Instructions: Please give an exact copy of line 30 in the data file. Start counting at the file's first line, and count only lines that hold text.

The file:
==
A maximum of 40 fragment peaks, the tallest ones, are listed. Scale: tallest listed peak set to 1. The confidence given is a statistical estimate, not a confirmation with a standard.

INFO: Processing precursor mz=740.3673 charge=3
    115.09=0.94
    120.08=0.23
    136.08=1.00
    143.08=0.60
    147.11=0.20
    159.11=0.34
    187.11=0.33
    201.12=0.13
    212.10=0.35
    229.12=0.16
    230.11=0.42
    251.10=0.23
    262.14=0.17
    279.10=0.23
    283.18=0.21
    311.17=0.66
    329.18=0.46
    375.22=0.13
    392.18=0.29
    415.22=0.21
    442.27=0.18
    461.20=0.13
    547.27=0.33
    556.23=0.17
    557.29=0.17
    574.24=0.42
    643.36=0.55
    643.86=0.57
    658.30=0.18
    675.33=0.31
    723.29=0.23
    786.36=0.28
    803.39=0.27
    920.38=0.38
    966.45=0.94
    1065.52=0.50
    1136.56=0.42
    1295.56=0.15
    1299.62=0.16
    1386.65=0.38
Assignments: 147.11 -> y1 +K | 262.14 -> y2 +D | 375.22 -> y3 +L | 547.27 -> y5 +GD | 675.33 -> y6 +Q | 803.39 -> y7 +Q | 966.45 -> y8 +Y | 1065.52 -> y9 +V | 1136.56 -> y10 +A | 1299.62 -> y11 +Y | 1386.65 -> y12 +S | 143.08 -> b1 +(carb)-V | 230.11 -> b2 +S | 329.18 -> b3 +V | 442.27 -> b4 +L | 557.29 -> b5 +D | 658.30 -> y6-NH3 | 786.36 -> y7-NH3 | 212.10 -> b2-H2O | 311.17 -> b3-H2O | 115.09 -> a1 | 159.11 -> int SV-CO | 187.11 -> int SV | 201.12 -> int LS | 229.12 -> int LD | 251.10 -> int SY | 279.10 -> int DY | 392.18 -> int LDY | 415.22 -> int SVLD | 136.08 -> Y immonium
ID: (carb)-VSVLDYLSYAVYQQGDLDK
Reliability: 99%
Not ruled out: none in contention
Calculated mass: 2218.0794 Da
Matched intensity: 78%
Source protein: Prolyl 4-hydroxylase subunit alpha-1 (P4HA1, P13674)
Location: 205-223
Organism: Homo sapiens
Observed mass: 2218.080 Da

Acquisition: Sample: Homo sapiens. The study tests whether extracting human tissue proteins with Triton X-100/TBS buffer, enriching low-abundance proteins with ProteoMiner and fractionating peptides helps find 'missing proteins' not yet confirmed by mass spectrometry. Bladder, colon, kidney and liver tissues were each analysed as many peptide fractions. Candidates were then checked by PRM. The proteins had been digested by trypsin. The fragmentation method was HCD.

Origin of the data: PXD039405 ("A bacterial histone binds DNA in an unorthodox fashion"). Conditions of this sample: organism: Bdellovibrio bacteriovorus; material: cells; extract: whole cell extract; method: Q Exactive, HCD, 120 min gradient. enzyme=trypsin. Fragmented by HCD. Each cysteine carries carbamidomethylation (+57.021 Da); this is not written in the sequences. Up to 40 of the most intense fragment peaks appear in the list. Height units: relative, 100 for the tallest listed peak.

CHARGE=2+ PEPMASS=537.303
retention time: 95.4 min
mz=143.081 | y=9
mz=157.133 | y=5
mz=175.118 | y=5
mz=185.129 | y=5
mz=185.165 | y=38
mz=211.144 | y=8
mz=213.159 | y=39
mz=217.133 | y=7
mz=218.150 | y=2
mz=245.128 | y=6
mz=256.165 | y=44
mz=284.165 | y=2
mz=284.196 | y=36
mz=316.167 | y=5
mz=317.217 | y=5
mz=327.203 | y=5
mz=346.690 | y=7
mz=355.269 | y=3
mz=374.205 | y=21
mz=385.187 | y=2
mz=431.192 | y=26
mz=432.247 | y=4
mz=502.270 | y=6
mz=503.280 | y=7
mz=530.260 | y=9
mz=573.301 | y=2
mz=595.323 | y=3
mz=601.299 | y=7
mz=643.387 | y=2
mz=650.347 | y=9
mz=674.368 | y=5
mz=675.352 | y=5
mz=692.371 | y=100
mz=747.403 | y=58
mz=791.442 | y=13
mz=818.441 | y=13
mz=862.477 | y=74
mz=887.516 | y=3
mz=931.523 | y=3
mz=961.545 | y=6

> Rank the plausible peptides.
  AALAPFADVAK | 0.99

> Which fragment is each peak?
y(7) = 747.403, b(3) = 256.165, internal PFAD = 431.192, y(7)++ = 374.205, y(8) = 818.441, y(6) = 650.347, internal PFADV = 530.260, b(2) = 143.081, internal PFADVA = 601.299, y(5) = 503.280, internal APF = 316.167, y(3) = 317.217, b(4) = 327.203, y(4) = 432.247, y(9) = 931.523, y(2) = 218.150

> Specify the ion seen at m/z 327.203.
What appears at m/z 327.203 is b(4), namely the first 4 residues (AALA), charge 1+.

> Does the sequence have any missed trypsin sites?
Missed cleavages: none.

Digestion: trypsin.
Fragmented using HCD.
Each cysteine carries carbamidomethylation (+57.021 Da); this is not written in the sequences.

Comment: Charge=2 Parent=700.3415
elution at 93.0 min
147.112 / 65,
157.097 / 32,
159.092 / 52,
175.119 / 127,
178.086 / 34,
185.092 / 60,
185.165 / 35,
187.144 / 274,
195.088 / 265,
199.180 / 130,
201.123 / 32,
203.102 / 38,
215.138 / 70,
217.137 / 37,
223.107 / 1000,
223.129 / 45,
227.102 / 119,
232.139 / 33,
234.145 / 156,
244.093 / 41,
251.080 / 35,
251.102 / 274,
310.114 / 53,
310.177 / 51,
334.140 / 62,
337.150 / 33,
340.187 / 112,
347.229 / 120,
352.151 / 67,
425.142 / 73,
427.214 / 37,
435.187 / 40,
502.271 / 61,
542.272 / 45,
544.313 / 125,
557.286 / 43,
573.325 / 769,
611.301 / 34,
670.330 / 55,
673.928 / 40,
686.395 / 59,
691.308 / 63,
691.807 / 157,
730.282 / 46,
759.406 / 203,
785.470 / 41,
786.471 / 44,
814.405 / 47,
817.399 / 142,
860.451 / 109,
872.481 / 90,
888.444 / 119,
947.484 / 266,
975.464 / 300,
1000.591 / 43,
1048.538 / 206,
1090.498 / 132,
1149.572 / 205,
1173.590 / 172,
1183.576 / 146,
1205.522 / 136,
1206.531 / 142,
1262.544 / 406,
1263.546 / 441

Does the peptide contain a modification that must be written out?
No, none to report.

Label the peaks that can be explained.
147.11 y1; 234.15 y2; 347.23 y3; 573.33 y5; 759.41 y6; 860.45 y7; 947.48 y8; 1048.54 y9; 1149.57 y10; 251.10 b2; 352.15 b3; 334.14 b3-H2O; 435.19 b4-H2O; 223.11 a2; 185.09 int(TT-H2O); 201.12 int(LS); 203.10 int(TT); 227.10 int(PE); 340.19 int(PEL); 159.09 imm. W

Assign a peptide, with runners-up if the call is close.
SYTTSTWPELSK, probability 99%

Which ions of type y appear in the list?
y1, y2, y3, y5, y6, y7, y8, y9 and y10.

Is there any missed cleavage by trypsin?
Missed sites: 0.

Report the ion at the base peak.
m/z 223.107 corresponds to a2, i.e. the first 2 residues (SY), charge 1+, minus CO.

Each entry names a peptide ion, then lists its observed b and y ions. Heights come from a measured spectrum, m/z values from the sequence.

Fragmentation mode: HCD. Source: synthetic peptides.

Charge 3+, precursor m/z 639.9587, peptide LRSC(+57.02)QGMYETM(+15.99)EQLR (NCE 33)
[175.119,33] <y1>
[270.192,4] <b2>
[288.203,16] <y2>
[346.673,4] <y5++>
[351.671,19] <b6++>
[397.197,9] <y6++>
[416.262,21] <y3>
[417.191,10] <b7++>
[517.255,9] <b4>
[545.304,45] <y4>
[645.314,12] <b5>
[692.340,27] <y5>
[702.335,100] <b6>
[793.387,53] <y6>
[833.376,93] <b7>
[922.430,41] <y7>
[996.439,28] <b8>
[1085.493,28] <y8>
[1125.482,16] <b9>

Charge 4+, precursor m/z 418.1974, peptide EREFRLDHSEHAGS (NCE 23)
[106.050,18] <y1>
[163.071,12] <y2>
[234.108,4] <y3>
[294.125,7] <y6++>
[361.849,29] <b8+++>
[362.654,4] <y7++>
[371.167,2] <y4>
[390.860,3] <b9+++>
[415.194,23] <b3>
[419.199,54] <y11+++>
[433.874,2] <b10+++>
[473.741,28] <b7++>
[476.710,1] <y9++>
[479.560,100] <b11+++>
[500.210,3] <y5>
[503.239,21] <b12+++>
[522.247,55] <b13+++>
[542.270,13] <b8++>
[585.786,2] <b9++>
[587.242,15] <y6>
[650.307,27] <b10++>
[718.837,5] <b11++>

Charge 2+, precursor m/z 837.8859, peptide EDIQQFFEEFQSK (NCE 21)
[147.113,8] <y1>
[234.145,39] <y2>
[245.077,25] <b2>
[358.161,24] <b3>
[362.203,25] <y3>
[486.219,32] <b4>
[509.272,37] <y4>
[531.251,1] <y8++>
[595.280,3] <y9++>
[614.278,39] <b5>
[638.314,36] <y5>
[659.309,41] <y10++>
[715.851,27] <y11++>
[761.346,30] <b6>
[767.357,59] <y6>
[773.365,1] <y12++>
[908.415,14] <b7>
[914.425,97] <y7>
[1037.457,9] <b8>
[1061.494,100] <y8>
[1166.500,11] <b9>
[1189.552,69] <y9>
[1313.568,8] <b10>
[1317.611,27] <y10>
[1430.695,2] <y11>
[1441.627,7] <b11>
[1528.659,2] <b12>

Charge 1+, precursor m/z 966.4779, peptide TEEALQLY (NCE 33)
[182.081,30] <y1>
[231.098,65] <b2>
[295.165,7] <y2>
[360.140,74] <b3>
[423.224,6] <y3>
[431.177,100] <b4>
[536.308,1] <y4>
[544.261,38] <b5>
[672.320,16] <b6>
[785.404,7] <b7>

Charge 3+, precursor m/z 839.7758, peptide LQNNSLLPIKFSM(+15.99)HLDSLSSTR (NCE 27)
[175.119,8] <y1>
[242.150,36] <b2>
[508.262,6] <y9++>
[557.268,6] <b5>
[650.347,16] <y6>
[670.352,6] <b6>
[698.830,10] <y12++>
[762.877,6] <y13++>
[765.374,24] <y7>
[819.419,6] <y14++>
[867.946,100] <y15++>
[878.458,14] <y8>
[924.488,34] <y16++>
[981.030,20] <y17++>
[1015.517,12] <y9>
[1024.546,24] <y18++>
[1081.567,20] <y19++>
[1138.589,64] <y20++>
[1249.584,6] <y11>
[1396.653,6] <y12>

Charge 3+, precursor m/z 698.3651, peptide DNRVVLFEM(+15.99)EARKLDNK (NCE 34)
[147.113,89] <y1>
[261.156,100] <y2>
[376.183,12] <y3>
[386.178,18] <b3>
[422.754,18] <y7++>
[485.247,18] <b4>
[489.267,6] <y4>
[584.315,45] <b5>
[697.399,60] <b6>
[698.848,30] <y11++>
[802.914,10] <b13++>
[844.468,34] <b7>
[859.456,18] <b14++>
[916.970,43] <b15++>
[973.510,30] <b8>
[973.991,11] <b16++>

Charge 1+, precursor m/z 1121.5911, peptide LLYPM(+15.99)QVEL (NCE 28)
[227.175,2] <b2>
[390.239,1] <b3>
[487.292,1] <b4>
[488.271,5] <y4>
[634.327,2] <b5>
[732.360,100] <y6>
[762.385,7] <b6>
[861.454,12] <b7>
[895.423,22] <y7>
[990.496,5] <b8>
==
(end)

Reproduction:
    643.86=0.57